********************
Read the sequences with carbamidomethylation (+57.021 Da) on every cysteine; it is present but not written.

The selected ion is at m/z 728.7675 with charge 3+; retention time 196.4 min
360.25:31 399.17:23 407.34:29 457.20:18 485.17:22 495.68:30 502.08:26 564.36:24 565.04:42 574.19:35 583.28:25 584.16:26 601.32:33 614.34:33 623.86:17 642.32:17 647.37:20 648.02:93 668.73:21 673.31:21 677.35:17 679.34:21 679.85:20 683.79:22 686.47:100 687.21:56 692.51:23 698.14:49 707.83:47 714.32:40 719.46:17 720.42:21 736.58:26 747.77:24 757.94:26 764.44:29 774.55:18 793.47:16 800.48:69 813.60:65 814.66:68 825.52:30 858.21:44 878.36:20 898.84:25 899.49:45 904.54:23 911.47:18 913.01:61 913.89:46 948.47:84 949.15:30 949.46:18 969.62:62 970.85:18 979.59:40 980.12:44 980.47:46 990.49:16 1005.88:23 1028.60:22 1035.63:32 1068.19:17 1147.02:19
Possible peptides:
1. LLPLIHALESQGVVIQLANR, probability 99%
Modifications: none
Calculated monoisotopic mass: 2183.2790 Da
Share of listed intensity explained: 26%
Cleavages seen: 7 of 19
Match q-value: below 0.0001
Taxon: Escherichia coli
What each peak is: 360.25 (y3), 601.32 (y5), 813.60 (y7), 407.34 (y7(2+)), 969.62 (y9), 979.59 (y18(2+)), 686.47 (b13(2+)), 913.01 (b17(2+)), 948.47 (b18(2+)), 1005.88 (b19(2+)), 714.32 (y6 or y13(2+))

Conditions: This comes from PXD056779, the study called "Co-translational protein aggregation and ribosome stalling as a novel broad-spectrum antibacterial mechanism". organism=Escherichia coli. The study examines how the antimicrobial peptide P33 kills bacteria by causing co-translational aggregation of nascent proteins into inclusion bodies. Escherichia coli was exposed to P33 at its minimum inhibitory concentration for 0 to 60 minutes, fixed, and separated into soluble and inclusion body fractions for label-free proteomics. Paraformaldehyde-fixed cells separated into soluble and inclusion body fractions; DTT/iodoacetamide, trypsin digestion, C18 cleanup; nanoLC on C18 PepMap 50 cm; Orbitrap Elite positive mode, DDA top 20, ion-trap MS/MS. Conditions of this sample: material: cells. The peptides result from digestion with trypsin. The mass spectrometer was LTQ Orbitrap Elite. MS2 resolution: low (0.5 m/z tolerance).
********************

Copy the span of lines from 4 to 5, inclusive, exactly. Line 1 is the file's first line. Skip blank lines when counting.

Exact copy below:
Possible peptides:
1. LLPLIHALESQGVVIQLANR, probability 99%